Computer Science Stack Exchange is a question and answer site for students, researchers and practitioners of computer science. It's 100% free, no registration required.

Sign up
Here's how it works:
  1. Anybody can ask a question
  2. Anybody can answer
  3. The best answers are voted up and rise to the top

One can compress data with straight-line grammars. An algorithm that employs this technique is called Sequitur. If I understood correctly, Sequitur basically starts with one rule representing the input and then does these three steps till the grammar does not change anymore:

  1. For each rule, try to find any sequences of symbols in any other rule that match the rule's right hand side and replace these sequences by the rules left hand side.
  2. For each pair of adjacent symbols in any right hand side, find all non-overlapping other pairs of adjacent symbols that are equal to the original pair. If there are any other pairs, add a new nonterminal, replace all occurrences of these pairs by the new nonterminal and add a new rule that defines the nonterminal.
  3. For each nonterminal that appears exactly once on all right-hand sides of all rules, replace its occurrence by its definition, remove the nonterminal and the rule that defines it.

For each (non-empty) input, can one guarantee that the above algorithm terminates?

share|cite|improve this question

This is my idea for a proof although I am not quite sure whether it works:

Consider $r$, the number of symbols on all right-hand sides and $n$, the number of distinct nonterminals. Each grammar has a specific tuple $(r-n,n)$. Let's define an order on grammars. We first sort by $r-n$ and in case the values are equal by $n$.

Whenever step one fires, $r$ decreases as each rule has at least two symbols on its right hand side. Whenever step two fires, $n$ increases by one and $r$ stays the same (in case only two pairs are found) or decreases (if two or more pairs are found). If the third step fires, $r$ decreases by one and $n$ also decreases by one as one nonterminal is replaced by the whole right hand side of its definition which is removed. Let $G'$ be the tuple of the grammar (whose tuple is $G$) after the application of any of those steps, then:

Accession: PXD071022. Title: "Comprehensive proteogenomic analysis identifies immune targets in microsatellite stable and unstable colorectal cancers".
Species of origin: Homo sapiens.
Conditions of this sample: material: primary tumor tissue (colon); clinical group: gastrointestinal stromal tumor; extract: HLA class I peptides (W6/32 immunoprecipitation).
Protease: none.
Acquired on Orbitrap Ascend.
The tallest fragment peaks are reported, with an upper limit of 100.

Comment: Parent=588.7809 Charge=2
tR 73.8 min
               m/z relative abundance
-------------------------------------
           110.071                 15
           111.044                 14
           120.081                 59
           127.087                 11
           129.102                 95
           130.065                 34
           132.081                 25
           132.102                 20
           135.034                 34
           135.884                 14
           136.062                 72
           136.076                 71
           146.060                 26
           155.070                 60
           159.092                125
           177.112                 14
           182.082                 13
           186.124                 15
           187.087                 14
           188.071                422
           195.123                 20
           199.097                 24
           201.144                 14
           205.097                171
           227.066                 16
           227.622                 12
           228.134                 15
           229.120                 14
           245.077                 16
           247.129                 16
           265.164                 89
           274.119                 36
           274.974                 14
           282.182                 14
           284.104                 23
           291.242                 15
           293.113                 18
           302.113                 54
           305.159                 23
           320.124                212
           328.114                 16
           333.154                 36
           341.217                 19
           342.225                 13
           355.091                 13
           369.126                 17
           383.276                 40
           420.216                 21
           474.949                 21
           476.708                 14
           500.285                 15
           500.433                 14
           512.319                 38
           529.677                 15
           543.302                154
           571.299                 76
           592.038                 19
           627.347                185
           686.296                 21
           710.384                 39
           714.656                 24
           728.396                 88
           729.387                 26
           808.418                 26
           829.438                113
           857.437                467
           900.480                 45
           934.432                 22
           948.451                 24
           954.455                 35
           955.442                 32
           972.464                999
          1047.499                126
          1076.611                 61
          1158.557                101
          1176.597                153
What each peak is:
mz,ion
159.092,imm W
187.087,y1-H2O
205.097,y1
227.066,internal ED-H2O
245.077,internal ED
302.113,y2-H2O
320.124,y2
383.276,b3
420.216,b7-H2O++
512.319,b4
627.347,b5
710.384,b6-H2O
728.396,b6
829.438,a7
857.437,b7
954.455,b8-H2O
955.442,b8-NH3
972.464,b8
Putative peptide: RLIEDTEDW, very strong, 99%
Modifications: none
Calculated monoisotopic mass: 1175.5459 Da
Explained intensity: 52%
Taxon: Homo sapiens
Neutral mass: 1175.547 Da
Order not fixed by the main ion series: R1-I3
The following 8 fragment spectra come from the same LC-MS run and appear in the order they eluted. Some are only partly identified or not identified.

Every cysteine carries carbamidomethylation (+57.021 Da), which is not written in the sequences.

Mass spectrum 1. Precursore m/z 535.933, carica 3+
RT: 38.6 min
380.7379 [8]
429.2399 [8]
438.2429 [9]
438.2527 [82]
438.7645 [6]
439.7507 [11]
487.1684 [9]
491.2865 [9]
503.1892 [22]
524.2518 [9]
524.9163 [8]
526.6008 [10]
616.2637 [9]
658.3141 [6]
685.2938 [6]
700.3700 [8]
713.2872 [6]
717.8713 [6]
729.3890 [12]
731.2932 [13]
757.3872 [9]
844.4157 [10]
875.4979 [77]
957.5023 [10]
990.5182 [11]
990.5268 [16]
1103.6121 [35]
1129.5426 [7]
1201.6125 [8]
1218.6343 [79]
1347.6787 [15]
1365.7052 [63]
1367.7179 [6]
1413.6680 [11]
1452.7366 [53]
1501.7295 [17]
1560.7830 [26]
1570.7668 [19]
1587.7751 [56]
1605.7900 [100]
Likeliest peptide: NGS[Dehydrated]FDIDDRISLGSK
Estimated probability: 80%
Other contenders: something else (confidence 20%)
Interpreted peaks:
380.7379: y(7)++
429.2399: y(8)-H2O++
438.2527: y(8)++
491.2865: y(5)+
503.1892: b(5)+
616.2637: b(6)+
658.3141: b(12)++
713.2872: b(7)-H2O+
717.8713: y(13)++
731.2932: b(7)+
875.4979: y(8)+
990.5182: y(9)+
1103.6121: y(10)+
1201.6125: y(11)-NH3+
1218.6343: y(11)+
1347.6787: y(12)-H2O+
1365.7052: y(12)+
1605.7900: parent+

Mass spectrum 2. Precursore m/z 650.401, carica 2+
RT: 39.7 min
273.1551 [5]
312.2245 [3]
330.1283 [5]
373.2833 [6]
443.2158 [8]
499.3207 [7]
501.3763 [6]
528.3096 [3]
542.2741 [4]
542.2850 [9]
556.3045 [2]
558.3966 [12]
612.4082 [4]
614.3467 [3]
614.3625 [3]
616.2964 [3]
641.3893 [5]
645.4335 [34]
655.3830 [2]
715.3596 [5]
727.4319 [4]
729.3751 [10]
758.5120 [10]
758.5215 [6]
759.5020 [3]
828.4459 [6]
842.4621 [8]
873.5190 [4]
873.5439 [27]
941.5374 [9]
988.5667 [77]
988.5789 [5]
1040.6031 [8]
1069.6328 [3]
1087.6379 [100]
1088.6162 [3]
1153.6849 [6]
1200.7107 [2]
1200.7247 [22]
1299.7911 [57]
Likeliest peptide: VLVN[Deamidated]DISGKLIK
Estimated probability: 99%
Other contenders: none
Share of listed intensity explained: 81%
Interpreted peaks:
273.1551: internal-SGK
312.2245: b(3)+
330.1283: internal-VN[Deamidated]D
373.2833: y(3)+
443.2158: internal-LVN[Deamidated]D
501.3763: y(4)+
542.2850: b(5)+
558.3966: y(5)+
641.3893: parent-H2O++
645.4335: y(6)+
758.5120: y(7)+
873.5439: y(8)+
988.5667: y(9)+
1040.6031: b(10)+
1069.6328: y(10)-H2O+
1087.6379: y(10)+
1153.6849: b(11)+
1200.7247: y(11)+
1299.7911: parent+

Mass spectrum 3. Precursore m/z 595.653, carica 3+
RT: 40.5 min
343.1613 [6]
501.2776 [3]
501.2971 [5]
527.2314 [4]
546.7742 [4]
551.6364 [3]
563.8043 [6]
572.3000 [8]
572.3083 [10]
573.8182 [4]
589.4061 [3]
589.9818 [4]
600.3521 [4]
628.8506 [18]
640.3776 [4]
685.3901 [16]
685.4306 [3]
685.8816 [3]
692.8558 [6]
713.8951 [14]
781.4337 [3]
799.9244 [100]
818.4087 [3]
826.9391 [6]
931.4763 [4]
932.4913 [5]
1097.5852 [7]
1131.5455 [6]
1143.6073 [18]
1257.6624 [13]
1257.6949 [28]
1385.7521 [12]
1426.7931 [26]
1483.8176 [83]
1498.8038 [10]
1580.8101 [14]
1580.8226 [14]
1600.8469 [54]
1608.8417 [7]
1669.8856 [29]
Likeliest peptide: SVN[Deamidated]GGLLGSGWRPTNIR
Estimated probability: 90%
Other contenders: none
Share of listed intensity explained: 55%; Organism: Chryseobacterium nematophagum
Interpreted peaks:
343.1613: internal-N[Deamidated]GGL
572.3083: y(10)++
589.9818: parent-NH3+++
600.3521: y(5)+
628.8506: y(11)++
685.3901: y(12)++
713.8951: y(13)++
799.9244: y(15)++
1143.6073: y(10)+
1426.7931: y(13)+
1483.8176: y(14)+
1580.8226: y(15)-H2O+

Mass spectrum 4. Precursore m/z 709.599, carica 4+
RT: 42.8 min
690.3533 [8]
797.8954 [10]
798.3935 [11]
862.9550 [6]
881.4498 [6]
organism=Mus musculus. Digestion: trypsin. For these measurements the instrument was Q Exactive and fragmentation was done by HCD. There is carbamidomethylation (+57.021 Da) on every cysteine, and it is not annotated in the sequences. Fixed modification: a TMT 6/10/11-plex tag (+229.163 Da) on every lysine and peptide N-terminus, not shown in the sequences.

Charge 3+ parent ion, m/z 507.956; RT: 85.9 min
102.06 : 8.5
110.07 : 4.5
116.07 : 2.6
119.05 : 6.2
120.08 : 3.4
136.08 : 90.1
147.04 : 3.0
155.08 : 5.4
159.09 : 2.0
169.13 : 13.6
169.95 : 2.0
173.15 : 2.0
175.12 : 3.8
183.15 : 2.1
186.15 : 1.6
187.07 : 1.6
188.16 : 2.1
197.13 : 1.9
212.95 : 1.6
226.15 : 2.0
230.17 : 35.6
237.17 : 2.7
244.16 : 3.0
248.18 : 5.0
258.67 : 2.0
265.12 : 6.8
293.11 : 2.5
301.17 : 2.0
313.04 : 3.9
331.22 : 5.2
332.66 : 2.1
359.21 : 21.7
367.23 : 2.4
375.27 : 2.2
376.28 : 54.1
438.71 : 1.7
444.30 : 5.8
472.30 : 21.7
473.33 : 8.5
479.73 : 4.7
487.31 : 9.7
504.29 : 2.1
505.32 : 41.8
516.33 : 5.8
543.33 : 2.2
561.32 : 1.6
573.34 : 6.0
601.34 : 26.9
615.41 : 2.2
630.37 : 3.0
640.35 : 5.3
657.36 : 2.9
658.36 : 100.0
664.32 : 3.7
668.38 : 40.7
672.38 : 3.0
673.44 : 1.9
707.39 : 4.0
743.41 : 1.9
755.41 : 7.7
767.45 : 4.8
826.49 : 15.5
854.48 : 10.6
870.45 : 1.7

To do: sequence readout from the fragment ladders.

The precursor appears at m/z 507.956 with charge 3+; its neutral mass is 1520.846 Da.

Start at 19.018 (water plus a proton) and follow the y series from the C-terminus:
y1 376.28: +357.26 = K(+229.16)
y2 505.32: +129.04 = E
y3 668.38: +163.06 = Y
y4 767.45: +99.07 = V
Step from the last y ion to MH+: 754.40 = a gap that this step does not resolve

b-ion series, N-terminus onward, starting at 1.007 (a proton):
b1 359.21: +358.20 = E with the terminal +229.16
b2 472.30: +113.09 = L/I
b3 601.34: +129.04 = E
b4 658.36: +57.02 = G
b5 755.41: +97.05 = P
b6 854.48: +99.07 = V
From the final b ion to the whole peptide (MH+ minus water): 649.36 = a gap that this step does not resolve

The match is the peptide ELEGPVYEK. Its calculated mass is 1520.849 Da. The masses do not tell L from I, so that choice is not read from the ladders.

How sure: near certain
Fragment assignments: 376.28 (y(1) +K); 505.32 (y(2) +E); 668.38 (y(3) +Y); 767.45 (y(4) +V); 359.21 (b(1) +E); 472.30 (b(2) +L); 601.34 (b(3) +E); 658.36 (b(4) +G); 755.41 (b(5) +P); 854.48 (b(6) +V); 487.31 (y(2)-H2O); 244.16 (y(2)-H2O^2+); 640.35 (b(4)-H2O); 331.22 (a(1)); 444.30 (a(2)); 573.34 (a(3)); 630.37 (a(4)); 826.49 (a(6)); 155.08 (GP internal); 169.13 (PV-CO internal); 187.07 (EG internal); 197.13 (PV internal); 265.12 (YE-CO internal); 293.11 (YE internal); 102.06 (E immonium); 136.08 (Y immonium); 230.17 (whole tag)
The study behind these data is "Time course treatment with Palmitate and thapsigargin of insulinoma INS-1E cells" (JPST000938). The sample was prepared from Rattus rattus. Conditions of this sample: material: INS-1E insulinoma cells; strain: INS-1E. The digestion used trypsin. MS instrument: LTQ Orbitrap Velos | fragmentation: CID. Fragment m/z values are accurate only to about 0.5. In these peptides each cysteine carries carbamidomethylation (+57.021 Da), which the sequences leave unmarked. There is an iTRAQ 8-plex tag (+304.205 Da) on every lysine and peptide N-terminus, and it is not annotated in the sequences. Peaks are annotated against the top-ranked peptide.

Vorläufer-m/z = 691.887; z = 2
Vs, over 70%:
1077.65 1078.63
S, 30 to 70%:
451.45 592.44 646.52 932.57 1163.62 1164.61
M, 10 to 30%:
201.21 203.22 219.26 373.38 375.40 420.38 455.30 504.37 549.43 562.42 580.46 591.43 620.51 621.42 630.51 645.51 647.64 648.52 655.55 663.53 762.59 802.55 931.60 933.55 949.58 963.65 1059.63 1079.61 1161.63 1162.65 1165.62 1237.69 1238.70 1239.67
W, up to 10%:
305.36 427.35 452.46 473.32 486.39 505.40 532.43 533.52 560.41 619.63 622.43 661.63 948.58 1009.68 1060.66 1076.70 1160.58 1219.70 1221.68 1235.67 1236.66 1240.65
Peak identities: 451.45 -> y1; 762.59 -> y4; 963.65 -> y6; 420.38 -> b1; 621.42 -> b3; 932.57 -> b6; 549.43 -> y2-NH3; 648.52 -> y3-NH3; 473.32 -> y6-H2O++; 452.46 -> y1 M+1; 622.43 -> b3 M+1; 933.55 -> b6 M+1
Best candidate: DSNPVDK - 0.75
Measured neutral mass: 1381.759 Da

• step 1 always reduces $r-n$ by at least one, $G' < G$
  • step 2 always reduces $r-n$ by at least one, $G' < G$
  • step 3 does not change $r-n$ but reduces $n$ by one, $G' < G$

The application of each step reduces the tuple of $G$ to a lower tuple. What is left is to show, that both $r-n$ and $n$ have a lower bound. Per definition $n\ge1$. Since each nonterminal is defined in terms of exactly one rule, $n$ is also the number of rules. Since each rule has at least two symbols on it's right-hand side, $r\ge2n\to r>n\to r-n>0$. The tuples have a lower bound that is eventually reached. Thus the algorithm must eventually terminate.

share|cite|improve this answer

Your Answer


By posting your answer, you agree to the privacy policy and terms of service.

Not the answer you're looking for? Browse other questions tagged or ask your own question.